Hurry up, dude, we've got buyers waiting. Photographer: Daniel Acker/Bloomberg
America’s No-Vacancy Problem: Blame Government
How long does it take for the U.S. economy to build a house?
The question matters as signs of a shortage appear in parts of the housing market: Land ready for building is scarce, few homes are for sale and construction workers are putting in more hours than ever before. That’s because houses aren’t built in a day. If demand rises quickly enough, it will strain the ability of the market to supply new homes, and government is making it worse.
It’s best to think of the housing market as a pipeline. It takes a while for the end producing houses to respond to the end selling them. So if demand conditions change sharply -- as they are now -- that can spawn a bottleneck as production tries to catch up.
In July, 200,000 more permits were issued than homes were completed, a sign of a rapid change. Yet nobody, as far as I can tell, has answered how quickly the housing market could respond with new supply if put under pressure. It’s a problem in a real market that could have important macroeconomic consequences.
Using data from 1968 to 2013, the statistical best-guess of how long it takes to build a home – that is, to bring it from a permit to a completion -- is six months. That construction lag explains 84 percent of behavior in housing completions. But that’s not all. Construction sometimes stalls after permitting, though this lag doesn’t actually appear significant in aggregate data. And the estimate overlooks the time it takes to convert what’s called “raw land” into a “buildable lot.”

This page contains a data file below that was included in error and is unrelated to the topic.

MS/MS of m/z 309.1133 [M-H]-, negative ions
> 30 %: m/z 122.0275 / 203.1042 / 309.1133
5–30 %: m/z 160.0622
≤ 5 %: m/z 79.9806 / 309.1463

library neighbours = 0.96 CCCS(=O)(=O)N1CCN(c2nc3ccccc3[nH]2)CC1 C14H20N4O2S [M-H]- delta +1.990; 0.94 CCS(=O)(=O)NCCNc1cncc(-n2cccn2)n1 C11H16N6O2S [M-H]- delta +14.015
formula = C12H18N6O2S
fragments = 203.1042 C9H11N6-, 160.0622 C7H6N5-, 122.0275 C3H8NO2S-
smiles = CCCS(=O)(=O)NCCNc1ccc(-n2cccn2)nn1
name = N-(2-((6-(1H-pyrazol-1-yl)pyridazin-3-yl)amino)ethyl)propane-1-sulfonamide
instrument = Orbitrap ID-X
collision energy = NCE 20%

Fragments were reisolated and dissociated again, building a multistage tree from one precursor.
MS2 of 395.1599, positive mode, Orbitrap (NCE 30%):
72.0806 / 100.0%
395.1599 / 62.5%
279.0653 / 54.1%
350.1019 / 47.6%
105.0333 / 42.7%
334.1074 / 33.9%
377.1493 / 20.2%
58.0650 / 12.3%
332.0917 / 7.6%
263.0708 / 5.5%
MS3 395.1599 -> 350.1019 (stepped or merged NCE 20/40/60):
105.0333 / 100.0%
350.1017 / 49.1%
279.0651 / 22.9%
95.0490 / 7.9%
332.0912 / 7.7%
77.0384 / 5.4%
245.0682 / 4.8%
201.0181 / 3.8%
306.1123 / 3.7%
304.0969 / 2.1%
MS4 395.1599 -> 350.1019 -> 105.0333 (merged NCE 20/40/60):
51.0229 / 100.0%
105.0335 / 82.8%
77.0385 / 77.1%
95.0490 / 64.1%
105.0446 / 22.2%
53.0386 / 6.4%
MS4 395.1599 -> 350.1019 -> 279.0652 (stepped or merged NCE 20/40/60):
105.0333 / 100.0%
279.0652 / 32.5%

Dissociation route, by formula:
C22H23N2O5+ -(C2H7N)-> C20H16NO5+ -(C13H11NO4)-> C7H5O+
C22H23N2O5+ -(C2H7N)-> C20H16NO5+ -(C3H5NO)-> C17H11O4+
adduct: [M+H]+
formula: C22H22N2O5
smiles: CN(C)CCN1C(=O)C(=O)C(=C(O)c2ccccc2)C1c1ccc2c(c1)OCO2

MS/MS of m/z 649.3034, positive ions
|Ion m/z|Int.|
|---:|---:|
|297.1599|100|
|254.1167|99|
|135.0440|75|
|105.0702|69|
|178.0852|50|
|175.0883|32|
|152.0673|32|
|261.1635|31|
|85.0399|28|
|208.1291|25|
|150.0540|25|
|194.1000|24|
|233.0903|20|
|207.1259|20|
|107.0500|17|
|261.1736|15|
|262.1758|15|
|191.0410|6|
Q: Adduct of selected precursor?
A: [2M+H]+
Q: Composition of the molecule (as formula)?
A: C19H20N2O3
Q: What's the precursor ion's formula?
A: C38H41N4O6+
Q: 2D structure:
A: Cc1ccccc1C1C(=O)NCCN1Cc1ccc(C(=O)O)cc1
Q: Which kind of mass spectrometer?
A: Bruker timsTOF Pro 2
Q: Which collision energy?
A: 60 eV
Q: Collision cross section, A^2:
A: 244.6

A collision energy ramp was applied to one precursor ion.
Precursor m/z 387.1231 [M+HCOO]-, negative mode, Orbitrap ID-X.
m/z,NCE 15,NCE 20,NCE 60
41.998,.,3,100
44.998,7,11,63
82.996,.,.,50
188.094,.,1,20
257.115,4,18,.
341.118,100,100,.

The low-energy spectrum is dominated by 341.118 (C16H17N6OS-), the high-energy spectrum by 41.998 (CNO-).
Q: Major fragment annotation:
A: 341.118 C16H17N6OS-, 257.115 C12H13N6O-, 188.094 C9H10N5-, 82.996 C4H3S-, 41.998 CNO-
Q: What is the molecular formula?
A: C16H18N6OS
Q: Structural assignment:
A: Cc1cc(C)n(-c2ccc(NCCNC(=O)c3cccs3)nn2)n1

This is a less familiar but ever-longer part of the housing pipeline. It’s mostly government. Zoning papers need their i’s dotted and t’s crossed. Utilities have to be configured. Land has to be cleared. Environmental compliance and other land-use regulations must be checked and met. This process can take years, though we don’t have good data on this.
And what data exist point to bottlenecks ahead. Futures contracts for lumber have risen steeply since 2009. There were 840,000 buildable lots for sale at the end of 2012, a six-year low, and land demand has strengthened in 2013, according to Zelman & Associates, a research firm.
How could we relieve the bottlenecks? It’s widely argued that land-use policies burden the economy -- Matthew Yglesias and Ryan Avent both have bemoaned them in recent books -- and impending production bottlenecks in the housing market are a new reason for local governments to act now. Nobody wants the U.S. to build hotels in six days or skyscrapers in 15, as does China, but faster permitting would allow the country to better accommodate a housing recovery.
Inventories of new one-family homes have been rising for the last six months. That’s good news, because the housing market can’t recover if there’s nothing for sale. But if it keeps getting stronger, expect more attention to the housing pipeline, from government, homebuyers, and builders alike.
(Evan Soltas is a contributor to the Ticker. Follow him on Twitter.)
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